Amends the Public Health Service Act to direct the Administrator of the Agency for Health Care Policy and Research to develop outcomes research and practice parameters for mental health services, including at least the diagnosis and treatment of childhood attention deficit syndrome disorders and manic depression.
Amends Part A (General Provisions) of title XI of the Social Security Act to authorize appropriations for research outcomes of health care services and procedures.
Requires all Medicare carriers and intermediaries to accept electronic submission of claims in a specified uniform format.
Title V - Malpractice Reform
Directs the Secretary of Health and Human Services to make grants to States for the implementation and evaluation of alternative dispute resolution systems (ADR). Sets forth eligibility requirements for States seeking such grants.
Directs the Secretary to award not less than ten such grants each fiscal year, with exceptions.
Requires the Secretary to:
(1) designate each State receiving such a grant as a model ADR State (making such State eligible for a two-year extension); and
(2) disseminate information on the ADR systems implemented by such States to other States, health care professionals and providers, and other interested parties.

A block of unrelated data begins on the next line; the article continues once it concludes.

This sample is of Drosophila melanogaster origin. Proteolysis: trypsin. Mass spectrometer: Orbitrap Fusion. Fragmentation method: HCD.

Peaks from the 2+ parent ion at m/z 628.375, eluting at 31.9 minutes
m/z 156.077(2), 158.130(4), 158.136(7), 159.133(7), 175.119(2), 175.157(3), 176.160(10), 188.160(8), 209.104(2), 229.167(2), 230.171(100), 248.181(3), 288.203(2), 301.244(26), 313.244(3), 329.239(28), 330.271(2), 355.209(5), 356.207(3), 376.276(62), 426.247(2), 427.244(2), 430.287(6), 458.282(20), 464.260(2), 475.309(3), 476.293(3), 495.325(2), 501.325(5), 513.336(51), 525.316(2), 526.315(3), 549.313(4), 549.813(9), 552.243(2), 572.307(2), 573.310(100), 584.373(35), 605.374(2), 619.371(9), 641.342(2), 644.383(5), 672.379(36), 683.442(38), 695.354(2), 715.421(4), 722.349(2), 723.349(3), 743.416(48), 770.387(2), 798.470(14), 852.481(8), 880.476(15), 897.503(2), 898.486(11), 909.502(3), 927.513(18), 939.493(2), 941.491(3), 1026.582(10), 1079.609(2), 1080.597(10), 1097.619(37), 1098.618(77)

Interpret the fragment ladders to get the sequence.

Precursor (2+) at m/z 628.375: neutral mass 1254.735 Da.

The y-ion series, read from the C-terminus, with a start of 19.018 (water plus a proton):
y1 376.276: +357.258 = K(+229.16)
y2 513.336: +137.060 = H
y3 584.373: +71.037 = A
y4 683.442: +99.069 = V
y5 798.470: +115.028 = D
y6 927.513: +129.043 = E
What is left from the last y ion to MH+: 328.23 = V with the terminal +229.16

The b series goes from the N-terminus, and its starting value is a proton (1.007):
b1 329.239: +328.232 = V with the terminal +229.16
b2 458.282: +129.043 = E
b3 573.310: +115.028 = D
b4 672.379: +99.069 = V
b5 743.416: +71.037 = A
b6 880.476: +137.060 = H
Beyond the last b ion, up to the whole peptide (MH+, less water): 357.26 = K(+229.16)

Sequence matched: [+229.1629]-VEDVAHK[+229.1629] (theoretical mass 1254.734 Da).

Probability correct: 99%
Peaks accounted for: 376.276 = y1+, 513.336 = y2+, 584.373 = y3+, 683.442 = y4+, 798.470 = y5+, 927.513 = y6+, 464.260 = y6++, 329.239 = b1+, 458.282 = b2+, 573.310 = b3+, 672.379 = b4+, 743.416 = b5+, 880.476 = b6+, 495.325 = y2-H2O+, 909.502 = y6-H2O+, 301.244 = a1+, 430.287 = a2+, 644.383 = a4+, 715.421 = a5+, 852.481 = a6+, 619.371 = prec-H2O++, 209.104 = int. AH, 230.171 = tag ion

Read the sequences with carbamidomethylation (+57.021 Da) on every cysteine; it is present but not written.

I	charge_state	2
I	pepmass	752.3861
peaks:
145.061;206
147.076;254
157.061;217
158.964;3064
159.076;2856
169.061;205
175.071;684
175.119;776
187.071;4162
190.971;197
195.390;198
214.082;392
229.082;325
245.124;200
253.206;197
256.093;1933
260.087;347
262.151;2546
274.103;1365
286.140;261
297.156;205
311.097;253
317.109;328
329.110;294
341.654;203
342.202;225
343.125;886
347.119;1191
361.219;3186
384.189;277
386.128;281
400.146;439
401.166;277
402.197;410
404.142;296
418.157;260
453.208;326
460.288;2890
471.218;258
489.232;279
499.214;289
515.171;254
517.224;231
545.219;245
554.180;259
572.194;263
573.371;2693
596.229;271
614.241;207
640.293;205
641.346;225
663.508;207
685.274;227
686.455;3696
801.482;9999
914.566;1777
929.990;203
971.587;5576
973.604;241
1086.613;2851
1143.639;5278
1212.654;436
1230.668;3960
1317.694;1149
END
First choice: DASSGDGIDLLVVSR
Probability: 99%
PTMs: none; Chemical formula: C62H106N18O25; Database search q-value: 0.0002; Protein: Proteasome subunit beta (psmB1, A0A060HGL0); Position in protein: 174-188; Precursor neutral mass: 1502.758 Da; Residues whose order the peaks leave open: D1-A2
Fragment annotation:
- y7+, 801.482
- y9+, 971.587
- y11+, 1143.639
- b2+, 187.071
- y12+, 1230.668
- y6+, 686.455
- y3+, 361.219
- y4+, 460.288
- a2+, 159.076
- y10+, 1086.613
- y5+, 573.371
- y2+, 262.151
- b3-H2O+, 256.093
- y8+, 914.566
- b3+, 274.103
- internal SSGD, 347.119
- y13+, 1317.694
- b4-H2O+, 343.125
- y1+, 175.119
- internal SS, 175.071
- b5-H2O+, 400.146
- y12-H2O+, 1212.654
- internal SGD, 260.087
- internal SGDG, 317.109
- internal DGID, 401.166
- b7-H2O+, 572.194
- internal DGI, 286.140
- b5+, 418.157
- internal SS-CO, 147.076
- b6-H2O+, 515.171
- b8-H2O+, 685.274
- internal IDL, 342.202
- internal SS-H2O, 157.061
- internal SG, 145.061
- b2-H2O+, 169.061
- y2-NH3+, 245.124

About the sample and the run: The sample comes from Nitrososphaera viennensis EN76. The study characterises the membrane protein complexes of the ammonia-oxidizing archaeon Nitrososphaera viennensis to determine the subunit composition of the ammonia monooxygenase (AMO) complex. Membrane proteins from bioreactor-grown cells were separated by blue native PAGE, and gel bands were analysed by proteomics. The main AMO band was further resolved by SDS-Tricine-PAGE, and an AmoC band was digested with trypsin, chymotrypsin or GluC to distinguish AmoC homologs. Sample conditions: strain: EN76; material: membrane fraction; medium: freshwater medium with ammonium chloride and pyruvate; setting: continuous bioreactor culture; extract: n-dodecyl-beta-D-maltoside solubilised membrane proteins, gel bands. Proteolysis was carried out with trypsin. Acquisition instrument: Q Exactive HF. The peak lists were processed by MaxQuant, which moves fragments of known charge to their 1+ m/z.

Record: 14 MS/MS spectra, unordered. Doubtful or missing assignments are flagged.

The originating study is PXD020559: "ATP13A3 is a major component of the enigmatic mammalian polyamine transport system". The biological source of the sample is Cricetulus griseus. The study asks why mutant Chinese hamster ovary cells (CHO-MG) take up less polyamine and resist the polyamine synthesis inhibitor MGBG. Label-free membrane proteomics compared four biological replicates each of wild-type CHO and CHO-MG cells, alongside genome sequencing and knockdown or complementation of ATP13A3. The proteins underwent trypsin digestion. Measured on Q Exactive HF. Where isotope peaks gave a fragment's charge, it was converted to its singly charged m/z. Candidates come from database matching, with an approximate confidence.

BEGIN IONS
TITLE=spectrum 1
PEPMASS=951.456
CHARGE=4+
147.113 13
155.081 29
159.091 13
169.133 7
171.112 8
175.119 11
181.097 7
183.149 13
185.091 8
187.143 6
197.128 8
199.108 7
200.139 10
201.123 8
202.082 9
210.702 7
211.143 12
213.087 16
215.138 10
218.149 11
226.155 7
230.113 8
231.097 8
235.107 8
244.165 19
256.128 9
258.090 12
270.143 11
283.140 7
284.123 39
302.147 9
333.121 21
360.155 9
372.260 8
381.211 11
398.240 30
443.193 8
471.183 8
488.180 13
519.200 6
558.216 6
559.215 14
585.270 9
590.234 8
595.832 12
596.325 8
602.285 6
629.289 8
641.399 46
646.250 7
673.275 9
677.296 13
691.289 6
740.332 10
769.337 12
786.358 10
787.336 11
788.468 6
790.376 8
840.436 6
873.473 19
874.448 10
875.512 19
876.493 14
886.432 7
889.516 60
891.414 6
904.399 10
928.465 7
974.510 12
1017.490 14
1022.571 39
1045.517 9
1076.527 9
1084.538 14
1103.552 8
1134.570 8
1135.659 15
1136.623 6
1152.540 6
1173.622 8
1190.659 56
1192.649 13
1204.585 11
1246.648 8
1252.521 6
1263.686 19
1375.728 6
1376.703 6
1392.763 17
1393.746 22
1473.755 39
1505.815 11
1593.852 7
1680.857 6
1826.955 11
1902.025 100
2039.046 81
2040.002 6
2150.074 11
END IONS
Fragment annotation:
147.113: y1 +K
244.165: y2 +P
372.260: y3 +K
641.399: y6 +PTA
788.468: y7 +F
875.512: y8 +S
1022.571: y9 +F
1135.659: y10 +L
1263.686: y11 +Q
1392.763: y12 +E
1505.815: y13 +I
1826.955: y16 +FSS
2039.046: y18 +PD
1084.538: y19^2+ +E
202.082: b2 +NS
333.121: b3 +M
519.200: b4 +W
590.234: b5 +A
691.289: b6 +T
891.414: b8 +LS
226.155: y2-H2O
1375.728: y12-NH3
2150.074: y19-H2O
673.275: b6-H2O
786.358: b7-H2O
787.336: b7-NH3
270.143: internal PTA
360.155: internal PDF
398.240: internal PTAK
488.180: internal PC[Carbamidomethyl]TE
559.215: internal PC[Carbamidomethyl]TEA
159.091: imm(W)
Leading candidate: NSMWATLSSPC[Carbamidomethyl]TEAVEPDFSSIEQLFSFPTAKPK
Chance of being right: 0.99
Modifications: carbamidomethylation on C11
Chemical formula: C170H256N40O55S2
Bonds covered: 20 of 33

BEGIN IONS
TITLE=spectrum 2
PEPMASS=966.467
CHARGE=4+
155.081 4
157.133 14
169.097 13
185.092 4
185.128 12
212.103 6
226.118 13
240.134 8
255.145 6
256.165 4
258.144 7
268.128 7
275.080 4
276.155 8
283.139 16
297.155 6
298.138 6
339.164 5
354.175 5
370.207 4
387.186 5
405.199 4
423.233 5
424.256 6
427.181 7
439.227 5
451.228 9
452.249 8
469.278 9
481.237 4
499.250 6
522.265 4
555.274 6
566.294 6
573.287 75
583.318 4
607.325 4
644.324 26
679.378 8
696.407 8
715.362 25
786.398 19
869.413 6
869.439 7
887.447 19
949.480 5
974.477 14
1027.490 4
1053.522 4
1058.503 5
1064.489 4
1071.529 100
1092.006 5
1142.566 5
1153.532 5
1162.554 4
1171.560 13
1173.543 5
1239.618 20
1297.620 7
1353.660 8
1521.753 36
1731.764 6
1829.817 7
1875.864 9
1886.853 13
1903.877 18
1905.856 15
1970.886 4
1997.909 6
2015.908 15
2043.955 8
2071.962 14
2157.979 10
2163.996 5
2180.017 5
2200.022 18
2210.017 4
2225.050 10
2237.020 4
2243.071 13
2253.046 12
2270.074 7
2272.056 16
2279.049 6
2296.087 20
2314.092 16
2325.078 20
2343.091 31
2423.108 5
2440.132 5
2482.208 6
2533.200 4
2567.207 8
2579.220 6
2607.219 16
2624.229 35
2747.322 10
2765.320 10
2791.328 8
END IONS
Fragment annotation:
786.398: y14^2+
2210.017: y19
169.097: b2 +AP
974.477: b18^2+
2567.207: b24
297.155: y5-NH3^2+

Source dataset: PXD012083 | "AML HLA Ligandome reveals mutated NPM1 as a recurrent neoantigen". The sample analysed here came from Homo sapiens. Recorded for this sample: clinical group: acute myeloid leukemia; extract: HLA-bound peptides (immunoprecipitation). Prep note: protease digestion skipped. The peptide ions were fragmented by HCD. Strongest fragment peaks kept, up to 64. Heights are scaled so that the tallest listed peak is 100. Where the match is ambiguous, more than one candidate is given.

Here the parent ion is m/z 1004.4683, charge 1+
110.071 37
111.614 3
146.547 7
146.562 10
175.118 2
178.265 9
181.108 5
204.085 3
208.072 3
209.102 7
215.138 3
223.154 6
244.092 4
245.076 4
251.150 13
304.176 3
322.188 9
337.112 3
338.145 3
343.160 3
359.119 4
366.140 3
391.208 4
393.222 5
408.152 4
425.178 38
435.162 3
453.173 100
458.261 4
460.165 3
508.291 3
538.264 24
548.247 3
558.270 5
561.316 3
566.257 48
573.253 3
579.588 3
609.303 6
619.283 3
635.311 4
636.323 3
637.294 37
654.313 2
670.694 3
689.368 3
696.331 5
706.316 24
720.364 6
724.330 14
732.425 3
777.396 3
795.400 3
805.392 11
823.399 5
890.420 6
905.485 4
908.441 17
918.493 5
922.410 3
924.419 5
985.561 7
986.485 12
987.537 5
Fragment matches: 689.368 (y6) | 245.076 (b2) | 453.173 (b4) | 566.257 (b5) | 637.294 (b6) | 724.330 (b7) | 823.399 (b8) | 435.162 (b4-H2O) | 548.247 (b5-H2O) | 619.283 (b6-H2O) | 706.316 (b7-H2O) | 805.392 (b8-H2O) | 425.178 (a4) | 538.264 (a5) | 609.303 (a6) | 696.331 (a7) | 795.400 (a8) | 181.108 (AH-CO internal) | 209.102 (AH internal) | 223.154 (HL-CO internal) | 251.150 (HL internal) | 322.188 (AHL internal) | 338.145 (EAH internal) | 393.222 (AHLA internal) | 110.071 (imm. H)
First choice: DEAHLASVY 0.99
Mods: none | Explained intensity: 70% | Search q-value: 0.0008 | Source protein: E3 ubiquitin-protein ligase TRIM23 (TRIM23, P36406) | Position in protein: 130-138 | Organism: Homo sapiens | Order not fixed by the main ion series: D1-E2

Directs the Secretary to:
(1) develop and promulgate standards and regulations necessary to carry out the grant program, including qualification standards that States must meet to receive grants and regulations establishing State data gathering requirements;
(2) take into account, in developing qualification standards, specified factors such as the effectiveness of such systems in supporting access to health care, encouraging improvements in the quality of care, resolving claims promptly, and providing predictable outcomes;
(3) provide States with technical assistance; and
(4) report to the Congress, within four years of the first grant, describing and evaluating the ADR systems implemented.
Specifies that, with respect to any health care liability action brought in a Federal or State court and any medical malpractice claim or medical product liability claim subject to an ADR system:
(1) no person may be required to pay more than $100,000 in a single payment in damages (whether for economic or non-economic losses) for expenses to be incurred in the future, but shall be permitted to make periodic payments (as determined by the court);
(2) the total amount of damages that may be awarded to an individual and the family members of such individual for non-economic losses may not exceed $250,000;
(3) the total amount of damages received by an individual shall be reduced by any other payment that has been or will be made to the individual to compensate such individual for the injury that was the subject of the action or claim;